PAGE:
In the mid 1960s, a group called The Detergents released an album of novelty songs, and a couple of them caught on, but one did especially well, a parody of the Shangri-Las’ “Leader of the Pack.” Among that group was a young man named Ron Dante.
A few years later, Dante was chosen to be the lead voice for a fictional band that was tied in with a cartoon series. That band was The Archies, and they had a short string of hits, peaking with “Sugar Sugar” in 1969. Dante provided all the male voices on “Sugar Sugar,” and Toni Wine provided all the female voices. So yes, you appear to hear two women—one singing low and the other singing high—but in fact they’re both Toni Wine.
Wine left the group around the time “Sugar Sugar” became a hit, and the female portion of The Archies’ follow-up single was voiced by someone else. You’ll just have to listen in to find out who that was.
If your favorite podcast software doesn’t have it for you already, you can always click below to listen to/download this week’s episode.
Oh hey! How Good It Is is listed as a featured podcast on the Podcast Republic app! I’m gonna give them some love for a few weeks, you betcha.
There’s no doubt that Jerry Lee Lewis was a huge influence on the early days of rock and roll. There’s also no doubt that when he married an underage relative, he pretty much torpedoed his hitmaking career.
But his star burned brightly for a little while, and while the jokes continued, he did manage to restore his reputation, and his influence on the genre is undeniable. Elvis Presley once said that if he could play piano like Jerry Lee Lewis, he’d give up singing. And Elton John once said that hearing “Great Balls of Fire” was the first time he’d heard someone “beat the shit out of a piano.” This time around, however, we’re looking at his first hit, “Whole Lotta Shakin’ Goin’ On”, which has a bit of a checkered past before Jerry Lee got his hands on it. Maybe that’s what made it attractive to him, hm?
Jerry Lee Lewis is enshrined as one of the inaugural inductees to the Rock and Roll Hall of Fame, and it’s a well-deserved place for him to be.
As usual, if your podcatcher isn’t catching pods today, or if you don’t use one, you can always click on the player below to listen and/or download.
In November of 1975, an ore freighter broke apart and went down very suddenly in a storm on Lake Superior. Singer Gordon Lightfoot thought that the story wasn’t getting enough attention and gathered some news clippings together, then used that material to write a song about the event.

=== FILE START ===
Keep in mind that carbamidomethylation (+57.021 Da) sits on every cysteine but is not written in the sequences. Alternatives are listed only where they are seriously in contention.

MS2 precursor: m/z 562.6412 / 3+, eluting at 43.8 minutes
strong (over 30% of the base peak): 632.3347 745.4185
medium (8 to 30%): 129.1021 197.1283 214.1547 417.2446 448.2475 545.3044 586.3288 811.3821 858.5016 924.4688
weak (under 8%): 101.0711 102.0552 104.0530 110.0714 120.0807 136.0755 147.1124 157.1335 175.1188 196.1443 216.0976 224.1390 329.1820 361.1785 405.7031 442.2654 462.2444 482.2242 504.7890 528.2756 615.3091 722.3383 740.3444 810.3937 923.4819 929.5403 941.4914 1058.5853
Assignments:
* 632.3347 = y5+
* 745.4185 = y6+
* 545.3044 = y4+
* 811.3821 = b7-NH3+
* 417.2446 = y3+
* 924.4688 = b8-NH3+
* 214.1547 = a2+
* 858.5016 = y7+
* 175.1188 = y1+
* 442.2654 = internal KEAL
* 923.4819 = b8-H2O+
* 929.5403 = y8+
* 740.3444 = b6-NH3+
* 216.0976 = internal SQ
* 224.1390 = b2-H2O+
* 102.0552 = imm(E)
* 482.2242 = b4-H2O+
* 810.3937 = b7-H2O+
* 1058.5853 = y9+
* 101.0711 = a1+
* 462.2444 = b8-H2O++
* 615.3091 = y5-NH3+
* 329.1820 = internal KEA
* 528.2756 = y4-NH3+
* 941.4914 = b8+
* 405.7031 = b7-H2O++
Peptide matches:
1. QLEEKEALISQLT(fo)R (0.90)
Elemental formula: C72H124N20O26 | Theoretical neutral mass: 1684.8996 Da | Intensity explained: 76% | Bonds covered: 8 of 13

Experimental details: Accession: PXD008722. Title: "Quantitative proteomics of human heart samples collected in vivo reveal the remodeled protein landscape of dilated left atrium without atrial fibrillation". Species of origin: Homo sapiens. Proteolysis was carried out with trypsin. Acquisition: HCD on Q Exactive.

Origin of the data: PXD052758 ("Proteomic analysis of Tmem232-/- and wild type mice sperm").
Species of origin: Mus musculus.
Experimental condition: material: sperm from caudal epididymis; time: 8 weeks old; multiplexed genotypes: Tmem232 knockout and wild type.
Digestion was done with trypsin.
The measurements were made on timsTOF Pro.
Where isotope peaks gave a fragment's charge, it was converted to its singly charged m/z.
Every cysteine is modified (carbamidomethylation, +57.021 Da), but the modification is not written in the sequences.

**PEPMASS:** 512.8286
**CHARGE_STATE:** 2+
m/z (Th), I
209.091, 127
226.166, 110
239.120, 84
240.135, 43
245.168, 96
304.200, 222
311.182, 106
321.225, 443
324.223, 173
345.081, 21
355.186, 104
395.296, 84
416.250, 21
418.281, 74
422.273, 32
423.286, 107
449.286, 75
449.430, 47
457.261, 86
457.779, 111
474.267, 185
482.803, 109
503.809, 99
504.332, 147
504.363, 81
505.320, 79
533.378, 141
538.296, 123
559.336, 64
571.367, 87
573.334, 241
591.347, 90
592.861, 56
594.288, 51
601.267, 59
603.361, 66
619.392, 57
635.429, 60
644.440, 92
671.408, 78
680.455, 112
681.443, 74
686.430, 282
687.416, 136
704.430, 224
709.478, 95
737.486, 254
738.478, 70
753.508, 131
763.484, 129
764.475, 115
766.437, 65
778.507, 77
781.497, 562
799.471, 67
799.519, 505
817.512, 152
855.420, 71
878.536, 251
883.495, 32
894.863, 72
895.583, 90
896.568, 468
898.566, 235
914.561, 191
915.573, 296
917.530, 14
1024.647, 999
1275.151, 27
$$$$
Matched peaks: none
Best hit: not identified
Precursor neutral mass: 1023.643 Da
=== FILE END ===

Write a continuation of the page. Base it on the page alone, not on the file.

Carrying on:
The song was recorded within just a few weeks of the tragedy, and was released the following summer. Just a few days after the first anniversary of the sinking, the song hit Number One on the Canadian charts, and peaked at #2 in the US. I have to admit, though, that when the song came out, 13-year-old me had no idea that it was about a recent event. I figured it was either fictional, or it had happened many years ago. Imagine my surprise!
Nowadays, the ship’s location is considered mostly off-limits to all recreational diving and most research dives or equipment, now. It’s also located in a spot in Lake Superior where the border between the United States and Canada has moved several times, now. Right now the ship is on the Canadian side.
What’s that, you say? Your podcatcher hasn’t picked up the show yet? Don’t worry, you can listen to or download it by clicking on the player below. In addition, I hear it’s now available on Google Play, so you can use that if you like. I’m still working on Spotify, but they’re taking their time about it.
EDITED TO ADD: Holy cow, I can’t believe I forgot to post the video of the ship’s launching. There’s no audio, more’s the pity. If you’ve never seen a sideways ship launch before, you’re in for a treat because it’s pretty cool in general. The action starts at about three minutes in.
I realize it’s not fashionable to bash the teenagers these days, however in my head this one actually deserves the abuse. Most of you may not agree, but I’m gonna say my piece anyway and be done with it.
Rosalie Mendez Hamlin was just a young teenager when she joined a band and they recorded their only hit record in 1960, in a converted airplane hangar. But by the time the song hit the charts, the band had broken up and Rosie was just starting a decades-long fight to get credit for writing the song, and to get the royalties she deserved. One of the things that broke in her favor as part of the legal actions she needed to take was the fact that she’d mailed a copy of the song to herself. It’s not an iron-clad way of enforcing a simple copyright, but it did turn out to be a shrewd move on her part.
Both “Angel Baby” and its B-Side, a track sung by a friend of the band who happened to be there for the session, are just plain bad recordings. As musicians, The Originals were not what you’d call virtuosos. As Max Bialystock says in The Producers, “I picked the wrong play, the wrong director, the wrong cast. Where did I go right?”
Here’s the B-Side. See if you don’t agree:
But I think that the raw, unpolished sound of “Angel Baby” may be part of its appeal. It was only a couple of years later that genuine garage bands dropped off the landscape, and among bands with that kind of sound, this one stands out as more of a prom theme than a party-all-night tune.
As usual, your podcast catcher should have captured this episode by now (ooh! It’s available at Google Play now!), but if not, feel free to click the player below for listening or downloading.
Next week we look at a different kind of disaster.